Last week contained as rich and varied a diet for we City types as any recently. The Unilever Merrill Lynch Investment Management court case was settled without the need of Mr Justice Colman having to draft a judgement on a battle that, in the end, looked as if it contributed few favours to either side.
Stockmarkets on both sides of the Atlantic resumed their rally, with some quite positive reports coming out regarding certain sectors of the market, most notably by Morgan Stanley on the insurance sector, to many observers' surprise.
I am told that numbers were down at Sofa's annual bash although it seemed just as busy as usual to me. Of course, some advisers were probably heavily occupied back at base ensuring that their systems were fully compliant with N2, giving them no time to attend. My session was well attended, though. Much of the interest appeared to be generated because of the desire of financial advisers to understand more about the investment process. Very laudable I am sure and not unconnected to the new regulatory regime in which we all now have to operate.
In essence, anything that advances the cause of professionalism in our industry should be applauded. But the trouble with the investment world is that there is as much art as science about the business of managing money. This became clear as the Unilever/Merrill Lynch case unfolded. Mercury Asset Management (as the company was called during the period when the alleged underperformance took place) had established a reputation as one of the most professional of the British fund management groups at a time when it was the Americans who appeared to have a monopoly on a disciplined approach.
Yet Mercury prided itself also on employing managers with flair and judgement and allowing them considerable freedom to get on with the job. The conflicts that this could create were made evident by the court case and time will tell whether an out of court settlement will make it any easier for other disgruntled pension fund trustees to take action against those managers who have had charge of their assets. In the meantime, firms will be furiously reviewing their procedures to ensure they are not vulnerable to claims that no proper process existed to ensure managers delivered what was promised.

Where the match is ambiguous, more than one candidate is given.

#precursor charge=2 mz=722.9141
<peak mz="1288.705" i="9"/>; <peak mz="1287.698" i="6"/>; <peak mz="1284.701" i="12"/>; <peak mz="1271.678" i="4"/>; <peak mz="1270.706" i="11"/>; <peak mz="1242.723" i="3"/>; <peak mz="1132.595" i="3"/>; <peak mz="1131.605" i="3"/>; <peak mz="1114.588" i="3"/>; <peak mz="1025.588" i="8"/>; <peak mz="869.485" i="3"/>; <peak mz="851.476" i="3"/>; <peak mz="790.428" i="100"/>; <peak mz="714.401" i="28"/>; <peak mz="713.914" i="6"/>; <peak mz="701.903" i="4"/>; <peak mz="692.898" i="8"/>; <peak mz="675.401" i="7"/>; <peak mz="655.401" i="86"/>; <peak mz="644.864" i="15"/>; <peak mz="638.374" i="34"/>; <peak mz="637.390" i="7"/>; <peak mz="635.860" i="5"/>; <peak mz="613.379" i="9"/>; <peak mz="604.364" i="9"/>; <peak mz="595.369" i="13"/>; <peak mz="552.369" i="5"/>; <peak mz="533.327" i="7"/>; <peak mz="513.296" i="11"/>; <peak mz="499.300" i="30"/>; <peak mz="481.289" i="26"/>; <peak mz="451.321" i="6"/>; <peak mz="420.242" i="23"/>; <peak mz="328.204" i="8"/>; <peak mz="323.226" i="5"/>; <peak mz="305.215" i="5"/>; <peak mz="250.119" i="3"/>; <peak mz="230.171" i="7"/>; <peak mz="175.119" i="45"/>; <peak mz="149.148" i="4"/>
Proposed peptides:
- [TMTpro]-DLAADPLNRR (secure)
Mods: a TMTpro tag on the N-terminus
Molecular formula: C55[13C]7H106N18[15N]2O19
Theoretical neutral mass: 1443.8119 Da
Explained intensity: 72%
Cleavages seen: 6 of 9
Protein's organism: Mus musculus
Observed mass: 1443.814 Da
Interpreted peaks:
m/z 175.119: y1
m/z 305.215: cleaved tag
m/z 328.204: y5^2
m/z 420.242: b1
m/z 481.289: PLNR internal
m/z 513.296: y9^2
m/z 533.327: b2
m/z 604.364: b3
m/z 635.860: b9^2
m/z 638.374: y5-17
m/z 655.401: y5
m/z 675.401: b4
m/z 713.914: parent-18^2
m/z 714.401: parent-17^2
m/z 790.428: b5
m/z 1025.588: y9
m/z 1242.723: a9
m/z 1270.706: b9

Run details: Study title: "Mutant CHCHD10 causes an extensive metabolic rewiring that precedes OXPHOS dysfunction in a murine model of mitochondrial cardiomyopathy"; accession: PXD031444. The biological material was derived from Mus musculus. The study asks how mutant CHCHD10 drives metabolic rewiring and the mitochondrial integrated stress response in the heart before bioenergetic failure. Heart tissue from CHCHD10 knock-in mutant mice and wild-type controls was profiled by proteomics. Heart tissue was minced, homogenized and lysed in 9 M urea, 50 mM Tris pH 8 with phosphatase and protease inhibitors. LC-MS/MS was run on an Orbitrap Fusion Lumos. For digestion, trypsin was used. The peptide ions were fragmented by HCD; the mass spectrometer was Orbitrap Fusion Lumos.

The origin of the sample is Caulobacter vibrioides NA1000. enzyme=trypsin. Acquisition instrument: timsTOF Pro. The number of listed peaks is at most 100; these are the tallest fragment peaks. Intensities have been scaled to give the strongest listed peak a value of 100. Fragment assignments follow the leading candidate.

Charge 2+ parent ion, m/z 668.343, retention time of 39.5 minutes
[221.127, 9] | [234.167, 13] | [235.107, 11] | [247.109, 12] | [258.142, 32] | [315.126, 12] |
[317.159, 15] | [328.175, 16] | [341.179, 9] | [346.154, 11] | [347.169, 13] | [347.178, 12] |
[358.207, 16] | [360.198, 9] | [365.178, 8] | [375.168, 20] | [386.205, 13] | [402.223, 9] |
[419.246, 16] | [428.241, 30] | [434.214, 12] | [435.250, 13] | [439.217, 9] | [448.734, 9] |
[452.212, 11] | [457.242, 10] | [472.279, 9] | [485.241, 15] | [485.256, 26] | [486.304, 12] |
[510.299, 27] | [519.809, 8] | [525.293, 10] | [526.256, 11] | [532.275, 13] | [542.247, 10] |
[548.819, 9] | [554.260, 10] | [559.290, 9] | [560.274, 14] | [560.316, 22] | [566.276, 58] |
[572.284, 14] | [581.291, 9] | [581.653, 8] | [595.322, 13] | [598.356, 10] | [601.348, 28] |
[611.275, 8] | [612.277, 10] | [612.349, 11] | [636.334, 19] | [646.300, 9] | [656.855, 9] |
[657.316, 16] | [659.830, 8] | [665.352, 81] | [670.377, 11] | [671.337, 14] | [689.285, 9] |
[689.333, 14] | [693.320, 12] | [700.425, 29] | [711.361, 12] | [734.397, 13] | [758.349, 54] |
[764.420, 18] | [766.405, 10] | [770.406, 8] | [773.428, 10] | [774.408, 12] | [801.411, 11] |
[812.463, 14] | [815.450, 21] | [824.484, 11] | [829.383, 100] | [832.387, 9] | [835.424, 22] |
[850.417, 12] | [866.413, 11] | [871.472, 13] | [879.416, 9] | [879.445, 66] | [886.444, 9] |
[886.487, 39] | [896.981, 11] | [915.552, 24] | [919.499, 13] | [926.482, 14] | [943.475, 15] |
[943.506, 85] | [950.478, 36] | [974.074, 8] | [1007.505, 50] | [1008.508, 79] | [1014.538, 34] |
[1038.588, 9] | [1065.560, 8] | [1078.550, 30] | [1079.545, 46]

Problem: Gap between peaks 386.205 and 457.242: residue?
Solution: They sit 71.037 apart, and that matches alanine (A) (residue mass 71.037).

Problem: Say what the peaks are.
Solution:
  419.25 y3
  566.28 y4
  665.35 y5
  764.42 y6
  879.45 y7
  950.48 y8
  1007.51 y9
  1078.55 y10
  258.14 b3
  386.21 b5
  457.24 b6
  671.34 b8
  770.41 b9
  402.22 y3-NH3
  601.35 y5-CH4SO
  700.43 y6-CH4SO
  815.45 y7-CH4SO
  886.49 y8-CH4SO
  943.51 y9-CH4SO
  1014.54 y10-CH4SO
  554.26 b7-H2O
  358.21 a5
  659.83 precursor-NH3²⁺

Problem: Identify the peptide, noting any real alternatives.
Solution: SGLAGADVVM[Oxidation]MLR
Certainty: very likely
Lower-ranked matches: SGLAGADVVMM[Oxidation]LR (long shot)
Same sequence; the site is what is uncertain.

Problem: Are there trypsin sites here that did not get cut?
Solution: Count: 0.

It is hard to see how a more prescriptive regime will influence markets, other, perhaps, than driving more money into index-tracking vehicles and adding to elements of the volatility that is now such an important feature of the securities industry. Most of the indicators that were coming out last week added to the credibility of the recovery. The consumer clearly has not lost heart in this country. The high street still appears to be prospering, even if competition continues to keep pricing power away from the retailers.
The consumer is viewed as of crucial importance to the health of an economy and thus to the stockmarket. However, recent research from those worthy economists at Lombard Street has poured cold water on this proposition. Demographics are important, they agree, but the demographic shift may not favour equities in the longer term. They are particularly concerned over Europe, where the ageing process appears to be taking place faster than in the US.
The worry to equity investors has always been that at some stage there will be more people needing to draw upon their savings pot than able to contribute. I expect this to be an increasingly important debate as time goes on. In the meantime, it will be money that drives this market as much as anything and there are still plenty of people out there afraid that they might miss the boat.